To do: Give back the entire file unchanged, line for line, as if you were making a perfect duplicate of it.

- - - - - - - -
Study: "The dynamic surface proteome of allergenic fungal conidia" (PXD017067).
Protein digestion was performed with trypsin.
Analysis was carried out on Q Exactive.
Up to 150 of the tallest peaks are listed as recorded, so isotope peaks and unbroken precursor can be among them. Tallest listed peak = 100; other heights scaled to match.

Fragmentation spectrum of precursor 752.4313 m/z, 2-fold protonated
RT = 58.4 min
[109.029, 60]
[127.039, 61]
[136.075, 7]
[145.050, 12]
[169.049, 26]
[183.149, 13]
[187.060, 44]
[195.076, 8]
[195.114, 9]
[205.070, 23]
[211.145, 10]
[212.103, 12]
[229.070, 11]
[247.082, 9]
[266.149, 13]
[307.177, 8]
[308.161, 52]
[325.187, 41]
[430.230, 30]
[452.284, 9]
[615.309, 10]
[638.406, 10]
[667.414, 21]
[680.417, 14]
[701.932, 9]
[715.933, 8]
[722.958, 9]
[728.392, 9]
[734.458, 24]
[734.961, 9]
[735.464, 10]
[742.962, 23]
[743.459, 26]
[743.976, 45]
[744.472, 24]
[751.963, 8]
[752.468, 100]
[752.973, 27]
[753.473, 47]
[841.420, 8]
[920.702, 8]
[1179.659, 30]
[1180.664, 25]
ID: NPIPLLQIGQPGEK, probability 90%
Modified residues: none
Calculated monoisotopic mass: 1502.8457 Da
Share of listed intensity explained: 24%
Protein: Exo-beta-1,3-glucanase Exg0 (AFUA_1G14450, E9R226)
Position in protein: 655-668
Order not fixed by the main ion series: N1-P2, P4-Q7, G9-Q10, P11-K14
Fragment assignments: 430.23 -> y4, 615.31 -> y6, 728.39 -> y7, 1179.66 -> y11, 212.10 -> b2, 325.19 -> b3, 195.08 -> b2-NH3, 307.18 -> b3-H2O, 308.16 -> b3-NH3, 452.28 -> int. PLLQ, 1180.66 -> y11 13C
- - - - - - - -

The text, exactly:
Study: "The dynamic surface proteome of allergenic fungal conidia" (PXD017067).
Protein digestion was performed with trypsin.
Analysis was carried out on Q Exactive.
Up to 150 of the tallest peaks are listed as recorded, so isotope peaks and unbroken precursor can be among them. Tallest listed peak = 100; other heights scaled to match.

Fragmentation spectrum of precursor 752.4313 m/z, 2-fold protonated
RT = 58.4 min
[109.029, 60]
[127.039, 61]
[136.075, 7]
[145.050, 12]
[169.049, 26]
[183.149, 13]
[187.060, 44]
[195.076, 8]
[195.114, 9]
[205.070, 23]
[211.145, 10]
[212.103, 12]
[229.070, 11]
[247.082, 9]
[266.149, 13]
[307.177, 8]
[308.161, 52]
[325.187, 41]
[430.230, 30]
[452.284, 9]
[615.309, 10]
[638.406, 10]
[667.414, 21]
[680.417, 14]
[701.932, 9]
[715.933, 8]
[722.958, 9]
[728.392, 9]
[734.458, 24]
[734.961, 9]
[735.464, 10]
[742.962, 23]
[743.459, 26]
[743.976, 45]
[744.472, 24]
[751.963, 8]
[752.468, 100]
[752.973, 27]
[753.473, 47]
[841.420, 8]
[920.702, 8]
[1179.659, 30]
[1180.664, 25]
ID: NPIPLLQIGQPGEK, probability 90%
Modified residues: none
Calculated monoisotopic mass: 1502.8457 Da
Share of listed intensity explained: 24%
Protein: Exo-beta-1,3-glucanase Exg0 (AFUA_1G14450, E9R226)
Position in protein: 655-668
Order not fixed by the main ion series: N1-P2, P4-Q7, G9-Q10, P11-K14
Fragment assignments: 430.23 -> y4, 615.31 -> y6, 728.39 -> y7, 1179.66 -> y11, 212.10 -> b2, 325.19 -> b3, 195.08 -> b2-NH3, 307.18 -> b3-H2O, 308.16 -> b3-NH3, 452.28 -> int. PLLQ, 1180.66 -> y11 13C